Opals are Lucky!
All the evidence demonstrates that throughout history opal has been regarded as the stone of good fortune.
Late in the nineteenth and early in the twentieth century however, possibly for commercial reasons there was a proliferation of damaging reports that opal was an unlucky stone. These were based upon a misinterpretation: -
There can be little doubt that much of the modern superstition regarding the supposed unlucky quality of the opal owes its origin to a careless reading of Sir Walter Scott's novel ‘Anne of Geierstein'.
"The wonderful tale…contains nothing to indicate that Scott really meant to represent opal as unlucky.” (The Curios Lore of Precious Stones, by George F. Kunz)
Isidore Kozminsky in the1922 edition of his book “the Magic and Science of Jewels and Stones” states that:
“Perhaps against no other gem has the bigotry of superstitious ignorance so prevailed as against the wonderful opal.”
He also cites several historical references to the talismanic qualities of opal including the following story.
A French baron, who resided in London , owned an opal that had been in the family since the twelfth century. In 1908 he took the opal to the London Pavilion where a soothsayer told him that the opal would bring him good fortune and that he was about to inherit £500,000! The London newspaper “Evening News “ reported that within a few days the soothsayers' prediction had come true, it also stated that the ancient opal had a feint inscription in old Spanish, which translated to the words “Good Luck”.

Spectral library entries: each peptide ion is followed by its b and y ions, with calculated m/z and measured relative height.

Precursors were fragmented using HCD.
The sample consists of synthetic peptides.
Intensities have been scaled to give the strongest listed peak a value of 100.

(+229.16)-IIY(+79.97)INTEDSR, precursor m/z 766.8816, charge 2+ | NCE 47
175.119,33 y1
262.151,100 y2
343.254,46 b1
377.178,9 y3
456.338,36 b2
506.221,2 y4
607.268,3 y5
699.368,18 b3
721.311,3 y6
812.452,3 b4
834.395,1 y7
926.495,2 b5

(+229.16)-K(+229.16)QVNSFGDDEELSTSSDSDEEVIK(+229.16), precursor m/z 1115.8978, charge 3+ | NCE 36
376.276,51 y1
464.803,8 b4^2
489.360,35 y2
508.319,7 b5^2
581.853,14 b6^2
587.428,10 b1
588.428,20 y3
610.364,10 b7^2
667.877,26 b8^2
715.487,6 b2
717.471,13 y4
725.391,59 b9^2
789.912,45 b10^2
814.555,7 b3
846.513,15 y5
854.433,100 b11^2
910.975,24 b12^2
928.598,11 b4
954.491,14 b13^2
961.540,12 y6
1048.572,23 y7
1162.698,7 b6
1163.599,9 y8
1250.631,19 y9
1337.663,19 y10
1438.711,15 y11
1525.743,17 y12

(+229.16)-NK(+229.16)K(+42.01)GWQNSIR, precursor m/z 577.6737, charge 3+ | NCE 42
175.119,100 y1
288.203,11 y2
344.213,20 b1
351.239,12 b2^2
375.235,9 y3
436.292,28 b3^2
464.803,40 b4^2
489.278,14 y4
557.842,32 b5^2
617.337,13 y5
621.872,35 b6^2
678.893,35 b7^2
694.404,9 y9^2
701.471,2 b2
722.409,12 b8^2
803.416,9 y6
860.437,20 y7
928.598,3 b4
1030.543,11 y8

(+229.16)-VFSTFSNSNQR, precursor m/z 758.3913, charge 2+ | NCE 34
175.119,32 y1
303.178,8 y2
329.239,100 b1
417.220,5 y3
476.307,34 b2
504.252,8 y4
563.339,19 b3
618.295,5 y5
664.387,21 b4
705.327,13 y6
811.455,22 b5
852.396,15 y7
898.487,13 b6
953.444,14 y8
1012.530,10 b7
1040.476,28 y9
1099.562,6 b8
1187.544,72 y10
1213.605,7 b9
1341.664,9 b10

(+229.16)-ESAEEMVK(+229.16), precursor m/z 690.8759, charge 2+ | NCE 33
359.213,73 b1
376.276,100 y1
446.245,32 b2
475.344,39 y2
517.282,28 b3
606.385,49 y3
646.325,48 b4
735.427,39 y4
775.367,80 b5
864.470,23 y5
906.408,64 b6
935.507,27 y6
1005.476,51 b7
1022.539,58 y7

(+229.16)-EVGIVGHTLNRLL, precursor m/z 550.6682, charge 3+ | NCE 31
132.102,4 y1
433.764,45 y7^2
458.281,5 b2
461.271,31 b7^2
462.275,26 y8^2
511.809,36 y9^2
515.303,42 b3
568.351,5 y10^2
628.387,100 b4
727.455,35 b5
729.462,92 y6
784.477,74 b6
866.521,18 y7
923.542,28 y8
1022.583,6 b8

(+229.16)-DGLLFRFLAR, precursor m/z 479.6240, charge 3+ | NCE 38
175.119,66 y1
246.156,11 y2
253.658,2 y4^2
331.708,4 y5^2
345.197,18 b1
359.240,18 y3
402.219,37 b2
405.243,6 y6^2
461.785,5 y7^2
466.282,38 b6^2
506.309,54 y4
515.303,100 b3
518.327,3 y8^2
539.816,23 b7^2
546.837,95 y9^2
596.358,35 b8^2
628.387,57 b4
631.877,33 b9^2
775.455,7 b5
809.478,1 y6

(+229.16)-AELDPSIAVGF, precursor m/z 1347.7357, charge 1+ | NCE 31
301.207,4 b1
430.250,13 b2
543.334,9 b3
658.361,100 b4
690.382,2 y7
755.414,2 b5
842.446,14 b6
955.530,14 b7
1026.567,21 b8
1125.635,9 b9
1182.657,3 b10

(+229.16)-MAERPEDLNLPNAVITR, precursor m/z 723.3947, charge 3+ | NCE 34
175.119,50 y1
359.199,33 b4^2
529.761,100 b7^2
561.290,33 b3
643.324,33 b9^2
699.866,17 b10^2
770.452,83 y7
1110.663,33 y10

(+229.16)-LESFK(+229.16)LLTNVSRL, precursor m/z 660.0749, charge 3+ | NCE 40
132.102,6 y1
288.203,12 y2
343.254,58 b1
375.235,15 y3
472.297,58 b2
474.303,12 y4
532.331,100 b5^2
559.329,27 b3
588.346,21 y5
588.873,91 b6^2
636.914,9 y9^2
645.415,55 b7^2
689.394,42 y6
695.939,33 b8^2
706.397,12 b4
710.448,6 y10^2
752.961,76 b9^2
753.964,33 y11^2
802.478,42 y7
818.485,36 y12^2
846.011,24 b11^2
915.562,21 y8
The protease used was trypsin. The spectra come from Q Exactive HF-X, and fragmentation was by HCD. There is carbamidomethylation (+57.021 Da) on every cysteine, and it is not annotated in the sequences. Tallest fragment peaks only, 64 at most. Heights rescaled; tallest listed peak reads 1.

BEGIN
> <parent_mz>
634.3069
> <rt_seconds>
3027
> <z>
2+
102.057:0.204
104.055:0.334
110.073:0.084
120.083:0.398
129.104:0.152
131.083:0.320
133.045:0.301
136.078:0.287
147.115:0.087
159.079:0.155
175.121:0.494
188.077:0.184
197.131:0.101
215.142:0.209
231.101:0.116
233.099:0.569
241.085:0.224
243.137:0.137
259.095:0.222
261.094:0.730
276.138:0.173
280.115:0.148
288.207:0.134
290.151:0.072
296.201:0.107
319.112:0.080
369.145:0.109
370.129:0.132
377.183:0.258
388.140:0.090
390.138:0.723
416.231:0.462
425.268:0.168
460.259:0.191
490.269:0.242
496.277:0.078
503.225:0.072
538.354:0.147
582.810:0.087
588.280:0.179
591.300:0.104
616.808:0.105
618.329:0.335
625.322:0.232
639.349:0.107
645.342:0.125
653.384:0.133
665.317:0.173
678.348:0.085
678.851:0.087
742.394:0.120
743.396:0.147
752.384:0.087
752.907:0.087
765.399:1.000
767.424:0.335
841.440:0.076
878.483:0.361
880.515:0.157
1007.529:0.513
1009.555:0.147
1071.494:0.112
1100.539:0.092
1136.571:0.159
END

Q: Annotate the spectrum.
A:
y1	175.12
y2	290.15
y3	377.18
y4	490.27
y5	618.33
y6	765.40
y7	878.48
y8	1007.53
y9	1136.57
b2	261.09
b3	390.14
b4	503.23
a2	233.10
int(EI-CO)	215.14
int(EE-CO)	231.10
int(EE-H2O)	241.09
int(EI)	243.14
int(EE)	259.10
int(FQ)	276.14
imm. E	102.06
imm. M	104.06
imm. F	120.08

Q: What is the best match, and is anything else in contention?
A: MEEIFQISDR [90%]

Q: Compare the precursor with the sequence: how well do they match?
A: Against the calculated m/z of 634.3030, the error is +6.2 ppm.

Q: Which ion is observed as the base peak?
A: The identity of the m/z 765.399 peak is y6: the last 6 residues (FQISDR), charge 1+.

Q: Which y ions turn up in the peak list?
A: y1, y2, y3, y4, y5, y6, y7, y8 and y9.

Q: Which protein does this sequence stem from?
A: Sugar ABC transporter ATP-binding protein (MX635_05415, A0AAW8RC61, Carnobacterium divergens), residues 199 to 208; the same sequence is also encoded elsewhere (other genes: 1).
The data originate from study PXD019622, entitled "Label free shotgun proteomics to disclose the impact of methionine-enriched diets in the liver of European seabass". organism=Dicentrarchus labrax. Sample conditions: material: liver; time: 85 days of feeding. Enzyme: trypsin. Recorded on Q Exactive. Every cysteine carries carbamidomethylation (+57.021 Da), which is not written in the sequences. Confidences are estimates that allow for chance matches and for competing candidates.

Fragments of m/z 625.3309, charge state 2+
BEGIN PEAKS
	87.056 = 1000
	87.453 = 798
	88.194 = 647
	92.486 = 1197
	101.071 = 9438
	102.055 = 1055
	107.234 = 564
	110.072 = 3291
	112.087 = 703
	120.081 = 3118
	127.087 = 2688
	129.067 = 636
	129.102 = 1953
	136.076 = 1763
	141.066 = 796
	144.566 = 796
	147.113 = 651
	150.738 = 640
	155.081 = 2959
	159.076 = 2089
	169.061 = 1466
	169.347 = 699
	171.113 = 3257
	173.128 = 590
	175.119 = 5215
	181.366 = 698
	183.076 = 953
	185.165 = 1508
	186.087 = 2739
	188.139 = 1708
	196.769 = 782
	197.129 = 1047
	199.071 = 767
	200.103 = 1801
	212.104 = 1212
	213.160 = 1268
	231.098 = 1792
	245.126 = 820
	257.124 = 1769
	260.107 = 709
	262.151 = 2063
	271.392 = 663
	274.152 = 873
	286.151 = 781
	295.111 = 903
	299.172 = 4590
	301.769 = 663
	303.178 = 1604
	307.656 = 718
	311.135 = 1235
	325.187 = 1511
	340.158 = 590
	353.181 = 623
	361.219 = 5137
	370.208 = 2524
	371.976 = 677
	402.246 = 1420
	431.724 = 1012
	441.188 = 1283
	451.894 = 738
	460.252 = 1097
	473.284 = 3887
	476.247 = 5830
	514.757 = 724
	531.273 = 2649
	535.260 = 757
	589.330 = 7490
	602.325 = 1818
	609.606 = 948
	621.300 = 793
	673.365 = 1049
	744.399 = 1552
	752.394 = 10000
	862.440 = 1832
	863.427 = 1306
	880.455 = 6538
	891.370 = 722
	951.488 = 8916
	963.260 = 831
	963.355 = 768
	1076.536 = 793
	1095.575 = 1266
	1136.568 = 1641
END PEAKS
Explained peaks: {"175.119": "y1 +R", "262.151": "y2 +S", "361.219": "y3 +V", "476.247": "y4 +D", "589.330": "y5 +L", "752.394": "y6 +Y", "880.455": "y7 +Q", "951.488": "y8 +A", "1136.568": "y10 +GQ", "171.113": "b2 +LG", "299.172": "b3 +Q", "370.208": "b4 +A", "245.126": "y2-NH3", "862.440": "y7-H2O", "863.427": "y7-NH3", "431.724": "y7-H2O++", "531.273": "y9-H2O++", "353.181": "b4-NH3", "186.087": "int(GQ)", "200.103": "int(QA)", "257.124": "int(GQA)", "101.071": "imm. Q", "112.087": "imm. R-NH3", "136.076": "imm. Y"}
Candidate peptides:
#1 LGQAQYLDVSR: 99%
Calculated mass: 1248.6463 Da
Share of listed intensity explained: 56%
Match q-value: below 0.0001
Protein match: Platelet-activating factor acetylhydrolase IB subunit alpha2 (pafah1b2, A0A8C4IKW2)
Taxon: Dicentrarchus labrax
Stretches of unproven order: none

In Roman times the gem was carried as a good luck charm or talisman, as it was believed that the gem, like the rainbow, brought its owner good fortune. It was also referred to as the “Cupid stone” because it suggested the clear complexion of the god of love.
In the 7 th century it was believed that opals possessed magical properties and centuries later Shakespeare was attributed with the description of opal as “that miracle and queen of gems”.
The Arabs believed that they fell from the sky and the Orientals referred to them as “the anchor of hope”. Lucky opal – the stone of hope, the birthstone of October.